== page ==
Gathering was supplementary. In summer wild currants and raspberries, bulbs, the inner bark of the larch, and the juice of the red poplar were collected, whereas in winter it was larch sapwood, cedar nuts, and berries. The Yukagir gathered mushrooms (under Russian influence) and used them to garnish soups. The seventeenth- and early eighteenth-century Yukagir used fly agaric mushrooms as a narcotic (probably as part of shamanic rituals), but after the arrival of the Russians, this was replaced by tea and tobacco.
During winter the Yukagir lived in conical tipis covered with reindeer hides. The frame, of birch poles, was selected at each stopping place. The covering for a tipi consisted of five or six skins on the lower part and four or five on the upper part, that many skins being needed as insulation against the cold. In summer, during the rainy period, tipis were covered with the bark of larch trees. In the center of the tipi the Yukagir laid out the fire, and cloth bed curtains were set up over the sleeping places. Near old camp grounds were supplies on one or two poles with a gabled roof and a ladder made of a notched pole.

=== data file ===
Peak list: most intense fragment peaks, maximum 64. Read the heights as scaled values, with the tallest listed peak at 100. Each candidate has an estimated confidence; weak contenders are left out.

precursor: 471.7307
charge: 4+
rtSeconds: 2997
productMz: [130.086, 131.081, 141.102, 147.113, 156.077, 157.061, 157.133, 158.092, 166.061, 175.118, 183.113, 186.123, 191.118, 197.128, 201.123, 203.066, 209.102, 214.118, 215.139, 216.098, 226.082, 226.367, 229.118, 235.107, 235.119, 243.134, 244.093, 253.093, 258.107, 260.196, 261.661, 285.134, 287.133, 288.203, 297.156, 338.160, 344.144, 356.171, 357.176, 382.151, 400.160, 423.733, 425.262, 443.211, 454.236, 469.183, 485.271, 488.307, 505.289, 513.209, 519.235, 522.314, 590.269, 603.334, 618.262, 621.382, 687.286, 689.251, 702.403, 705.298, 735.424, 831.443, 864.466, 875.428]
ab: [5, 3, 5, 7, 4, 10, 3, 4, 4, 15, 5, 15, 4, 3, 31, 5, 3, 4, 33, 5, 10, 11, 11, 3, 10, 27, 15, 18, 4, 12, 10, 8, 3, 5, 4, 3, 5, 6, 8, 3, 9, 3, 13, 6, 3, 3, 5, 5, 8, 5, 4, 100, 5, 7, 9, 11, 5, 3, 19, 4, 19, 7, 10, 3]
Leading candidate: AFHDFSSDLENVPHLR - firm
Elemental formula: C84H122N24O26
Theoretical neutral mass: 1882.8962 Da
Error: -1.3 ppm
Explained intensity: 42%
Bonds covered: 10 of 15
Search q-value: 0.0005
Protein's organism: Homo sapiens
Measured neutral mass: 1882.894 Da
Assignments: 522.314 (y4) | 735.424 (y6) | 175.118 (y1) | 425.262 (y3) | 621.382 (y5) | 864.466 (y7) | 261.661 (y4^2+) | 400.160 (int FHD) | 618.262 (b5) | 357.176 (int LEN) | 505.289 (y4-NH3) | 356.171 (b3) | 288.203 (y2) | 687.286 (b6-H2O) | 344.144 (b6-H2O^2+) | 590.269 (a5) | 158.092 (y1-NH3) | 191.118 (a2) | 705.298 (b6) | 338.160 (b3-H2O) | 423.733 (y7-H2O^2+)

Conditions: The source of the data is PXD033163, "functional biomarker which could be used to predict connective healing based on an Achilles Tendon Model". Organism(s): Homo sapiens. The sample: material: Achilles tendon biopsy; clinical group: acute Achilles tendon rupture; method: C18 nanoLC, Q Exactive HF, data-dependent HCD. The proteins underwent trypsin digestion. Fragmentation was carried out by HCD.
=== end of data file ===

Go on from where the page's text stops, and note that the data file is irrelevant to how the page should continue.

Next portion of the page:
The Upper Kolyma Yukagir began to fish in the spring. To get to the fishing sites they used rafts, dugouts, and floats made of boards. In summer they set nets along the lakes and small rivers. The catches during this time were customarily for everyday consumption. Only the autumnal catch was large enough to allow the storage of fish for the future. To this end the Yukagir surrounded the schools of fish with seines, got them to shore, and landed them. The places to collect fish in this way were well known to the population, and several of these operations would provide oneself and one's dogs with fish. In past times the Yukagir used to fish with dragnets made out of willow withies.
The traditional economy was marked by certain peculiarities. Although the basis of livelihood was the wild reindeer hunted at fords, the Yukagir in the Forest Tundra also hunted elks, arctic foxes, hare, and ptarmigan. Foxes and arctic foxes were chased with sleds and killed with cudgels. In summer the Yukagir dug up arctic fox dens and collected the cubs. Also important was bird hunting, especially during the autumn moulting season when the birds, unable to fly, could be driven into nets. As late as the nineteenth century birds were hunted with a bola. Trapping for fur was on a large scale: "Every industrious Yukagir set up up to 500 traps annually in various places after the first snow" (Stepanova et al. 1964). Pelts were exchanged for hunters supplies and horse hair used for fishing nets. In March, just like the Even, the Yukagir crossed over the tundra after the wild reindeer, using decoys resembling wild reindeer. In the summer season the women and children settled near lakes and fished using nets set in the streams or a bone gorge on a sinew line. Fish were preferred slightly putrified.